Your Legal Rights and Responsibilities

A child is born

Mother has full parental responsibilities and rights

Father has responsibilities and rights if:

  1. He is married to the mother when or since the child was conceived
  2. He is named on the child’s birth certificate (from 4 May 2006)
  3. Mother can grant rights to father through Parental Responsibilities and Parental Rights Agreement
  4. Father can apply to courts to be granted parental responsibilities and rights
  • Both have a legal responsibility to keep the child safe and promote their health, development and welfare through direction and guidance
  • They act as the child’s legal representative.

Responsibilities of Carer for a “looked after” child

If you are caring for a child through an agreement with the Local Authority:

  • The parents may retain full parental responsibilities and rights for the child
  • The Local Authority has a number of duties towards the child
  • You have a duty to care for the child to safeguard and promote the health and development of the child’s welfare through direction and guidance
  • You must follow the Child’s plan and ensure that all their needs are met.

If and when a child is ill and may need to go into hospital, carers need to be aware of the healthcare rights, needs and issues relating to the child in their care. Please visit Children’s Health Scotland for further information.

Prior to being a carer

Do you feel that the child is in danger or at risk?

Is the child in immediate danger, i.e. the child is left unattended?

If you have serious concerns contact the Police or social services about your concerns immediately.

You should not remove the child from the parent’s home without consent. If the child however is in immediate danger please dial 999 to contact the Police.

How a child may be placed with you

  • S25 Children (Scotland) Act 1995 – a child is accommodated by the Local Authority.A Local Authority shall provide accommodation for any child who having been found in their area appears to need help because:
    • The child was orphaned and no one had parental responsibility for them
    • The child is lost or abandoned
    • The child’s carers have been prevented from providing suitable accommodation or care for them
    • It will safeguard and/or promote the child’s welfare

    They must only do this with the agreement of the parents unless they cannot be found.

  • S83 of the Children’s Hearing (Scotland) Act 2011 – Compulsory Supervision OrderA child is referred to a Children’s Hearing when compulsory measures of supervision may be necessary. This can be for many reasons – for example, the child is being neglected or harmed, not being looked after well, not going to school or committing offences.A Children’s Hearing can place the child under a Compulsory Supervision Order with a condition that he/she resides with kinship carers. A Compulsory Supervision Order lasts for one year, after which it must be reviewed by a Children’s Hearing. Compulsory Supervision Orders can also be reviewed by a Children’s Hearing during the year if requested by a parent.
  • Change to S37 Children’s Hearing (Scotland) Act 2011 – Child Protection Order – Emergency PlacementThese are short term orders lasting up to 8 days. Then a Children’s Hearing will consider the child’s case. A Sheriff can make a Child Protection Order where he/she feels that the child is suffering or is at risk of suffering significant harm.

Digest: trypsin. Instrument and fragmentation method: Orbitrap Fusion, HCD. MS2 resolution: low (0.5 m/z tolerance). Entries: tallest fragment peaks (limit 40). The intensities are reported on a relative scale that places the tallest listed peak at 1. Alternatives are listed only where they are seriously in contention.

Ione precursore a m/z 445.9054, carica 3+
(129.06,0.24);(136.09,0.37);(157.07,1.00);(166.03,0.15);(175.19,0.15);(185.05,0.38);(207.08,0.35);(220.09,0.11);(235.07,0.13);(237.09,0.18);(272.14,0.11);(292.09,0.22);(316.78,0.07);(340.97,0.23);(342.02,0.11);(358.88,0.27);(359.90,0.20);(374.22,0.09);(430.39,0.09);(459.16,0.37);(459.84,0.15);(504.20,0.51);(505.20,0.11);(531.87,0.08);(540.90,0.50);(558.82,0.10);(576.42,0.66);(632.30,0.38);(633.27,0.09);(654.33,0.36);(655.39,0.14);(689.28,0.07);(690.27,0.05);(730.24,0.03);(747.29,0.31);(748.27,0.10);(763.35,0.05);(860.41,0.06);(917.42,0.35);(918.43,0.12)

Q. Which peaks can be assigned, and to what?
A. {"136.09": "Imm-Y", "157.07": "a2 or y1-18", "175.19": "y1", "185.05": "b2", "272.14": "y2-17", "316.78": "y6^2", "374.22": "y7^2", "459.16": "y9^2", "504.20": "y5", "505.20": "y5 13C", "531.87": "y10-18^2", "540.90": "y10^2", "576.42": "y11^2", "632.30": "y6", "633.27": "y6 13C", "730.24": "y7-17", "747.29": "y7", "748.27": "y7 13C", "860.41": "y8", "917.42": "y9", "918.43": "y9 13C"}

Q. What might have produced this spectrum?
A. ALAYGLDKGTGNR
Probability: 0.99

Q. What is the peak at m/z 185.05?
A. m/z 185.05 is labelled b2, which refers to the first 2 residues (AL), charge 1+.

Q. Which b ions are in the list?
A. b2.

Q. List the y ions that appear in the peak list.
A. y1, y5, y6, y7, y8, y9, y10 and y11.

The Sheriff can authorise:

    • removal of the child from their home
    • placement of the child in a place of safety
    • consider and specify what contact arrangements between the child and parent should take place

    The Local Authority shall be responsible for the placement of that child.

  • Transfers/Cross Boundaries
    This is a complicated process where the child is “looked after” by a Local Authority which is different to the one in which you live. This may also include a child moving from England to Scotland which can involve a range of different practices and terminology which can be very confusing. Due to this there can then be issues around support and financial assistance between the authorities, which may impact on you. At some point the case should be transferred to the Local Authority in which you live.If you are in this situation please speak to your Local Authority or alternatively seek legal advice.All “looked after” children subject to a Compulsory Supervision Order will have an “Implementation Authority” nominated by the Children’s Hearing.
  • Continuing Care
    S26A Children (Scotland) Act 1995 – Continuing Care as inserted by Section 67(1) of the Children and Young People (Scotland) Act 2014A Local Authority shall provide the same accommodation and support that was being provided prior to the young person ceasing to be “looked after” beyond their 16th birthday and born after 1 April 1999, in kinship, residential and foster care. A young person can choose to remain in Continuing Care up to the age of 21Kinship carers have a responsibility to provide a young person with this continuing support until they reach the age of 21, or until the young person is prepared to move on. However, this might not always be suitable for the carers so kinship carers also have a right under legislation to decide not to provide this.
  • Permanence Orders
    S80 Adoption and Children (Scotland) Act 2007 – A local authority can apply to the Courts for a Permanence Order in respect of a child who can no longer live with their parents. A Permanence Order may remove some or all parental responsibilities and rights and place these with the local authority. All Permanence Orders will contain provisions which regulate the child’s residence as well as the responsibility to provide, in a manner appropriate to the stage of development of the child, guidance to the child.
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